The Many Faces of Planck's Constant h
|Title||The Many Faces of Planck\'s Constant h|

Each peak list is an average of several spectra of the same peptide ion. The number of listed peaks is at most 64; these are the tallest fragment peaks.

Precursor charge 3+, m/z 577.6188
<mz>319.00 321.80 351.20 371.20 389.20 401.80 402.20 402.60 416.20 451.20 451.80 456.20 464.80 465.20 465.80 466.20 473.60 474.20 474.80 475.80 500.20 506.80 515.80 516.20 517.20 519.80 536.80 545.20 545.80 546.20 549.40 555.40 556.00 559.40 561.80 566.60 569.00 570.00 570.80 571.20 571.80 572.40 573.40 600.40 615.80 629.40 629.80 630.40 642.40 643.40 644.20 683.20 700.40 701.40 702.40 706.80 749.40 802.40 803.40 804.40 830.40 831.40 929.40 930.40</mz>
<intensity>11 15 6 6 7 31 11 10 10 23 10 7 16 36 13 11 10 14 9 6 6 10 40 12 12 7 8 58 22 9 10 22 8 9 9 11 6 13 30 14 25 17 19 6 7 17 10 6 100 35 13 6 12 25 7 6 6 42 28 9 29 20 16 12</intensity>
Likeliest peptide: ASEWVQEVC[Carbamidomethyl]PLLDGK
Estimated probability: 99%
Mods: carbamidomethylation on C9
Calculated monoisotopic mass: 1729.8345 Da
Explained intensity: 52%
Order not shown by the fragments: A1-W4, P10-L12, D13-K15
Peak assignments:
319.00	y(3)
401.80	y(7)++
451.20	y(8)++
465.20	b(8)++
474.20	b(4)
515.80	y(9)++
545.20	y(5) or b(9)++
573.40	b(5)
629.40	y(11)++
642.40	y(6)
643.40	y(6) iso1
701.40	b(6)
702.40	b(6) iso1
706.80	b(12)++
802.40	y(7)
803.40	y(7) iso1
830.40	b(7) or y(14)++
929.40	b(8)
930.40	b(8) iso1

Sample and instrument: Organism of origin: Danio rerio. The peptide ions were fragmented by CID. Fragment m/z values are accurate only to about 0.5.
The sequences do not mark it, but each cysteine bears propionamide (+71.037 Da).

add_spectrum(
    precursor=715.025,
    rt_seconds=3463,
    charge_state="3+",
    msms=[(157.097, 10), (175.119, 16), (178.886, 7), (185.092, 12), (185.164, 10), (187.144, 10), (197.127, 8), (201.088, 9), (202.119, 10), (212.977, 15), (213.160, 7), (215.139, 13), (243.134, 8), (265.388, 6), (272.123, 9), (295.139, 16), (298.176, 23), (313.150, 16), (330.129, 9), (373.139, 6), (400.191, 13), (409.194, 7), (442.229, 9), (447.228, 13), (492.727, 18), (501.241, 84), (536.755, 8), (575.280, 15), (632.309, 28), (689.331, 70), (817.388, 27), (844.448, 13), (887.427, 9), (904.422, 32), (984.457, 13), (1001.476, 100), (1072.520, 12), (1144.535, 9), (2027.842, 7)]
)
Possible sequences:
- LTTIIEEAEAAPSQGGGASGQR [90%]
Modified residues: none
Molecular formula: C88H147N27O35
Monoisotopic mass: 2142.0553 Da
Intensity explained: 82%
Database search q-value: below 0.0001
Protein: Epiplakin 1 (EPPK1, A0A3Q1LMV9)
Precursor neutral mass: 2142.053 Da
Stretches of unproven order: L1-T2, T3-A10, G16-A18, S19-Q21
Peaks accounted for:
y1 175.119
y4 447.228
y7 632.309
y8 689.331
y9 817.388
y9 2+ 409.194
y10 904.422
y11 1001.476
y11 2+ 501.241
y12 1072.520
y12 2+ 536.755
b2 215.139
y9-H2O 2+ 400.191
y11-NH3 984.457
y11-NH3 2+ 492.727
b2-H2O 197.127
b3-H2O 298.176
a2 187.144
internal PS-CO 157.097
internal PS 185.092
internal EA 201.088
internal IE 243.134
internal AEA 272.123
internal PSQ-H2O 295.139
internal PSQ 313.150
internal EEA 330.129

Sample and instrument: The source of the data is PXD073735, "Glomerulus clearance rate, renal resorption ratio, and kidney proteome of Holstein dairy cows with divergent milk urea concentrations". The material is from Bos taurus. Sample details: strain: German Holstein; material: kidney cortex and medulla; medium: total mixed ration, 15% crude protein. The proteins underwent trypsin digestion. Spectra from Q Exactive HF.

Max Planck's 150th anniversary (April 23rd, 2008) is a welcome opportunity to devote some thoughts to the history and the role of his "quantum of action", h, which he hesitatingly established in 1900. Many-fold are the occurrences of h in physics ranging from the radiation law (the "cradle of quantum physics") and Planck's units to some aspects of nanotechnology. Quantization is considered a first-rate revolution in physics, but is there really a continental divide between "classical" and "post-classical" physics? The problem with the quantum is quite similar to that with relativity: Giving preference to mathematical reasoning ala Heisenberg, 20th century physics arrived at questionable conclusions in spite of numerically correct results. Some unorthodox views are in order to give h back to physics. True physical aspects seek answers asking questions off the beaten path. What is quantized? Obviously it is not energy, but action. What possibly links the two ingredients of action together? Why should there be a quantum at all? It might be due to some stability criterion and a compromise between two counteracting variables. What is the interplay of the variables that occur in formulas containing h? The "constant of least action" may still be good for some surprises.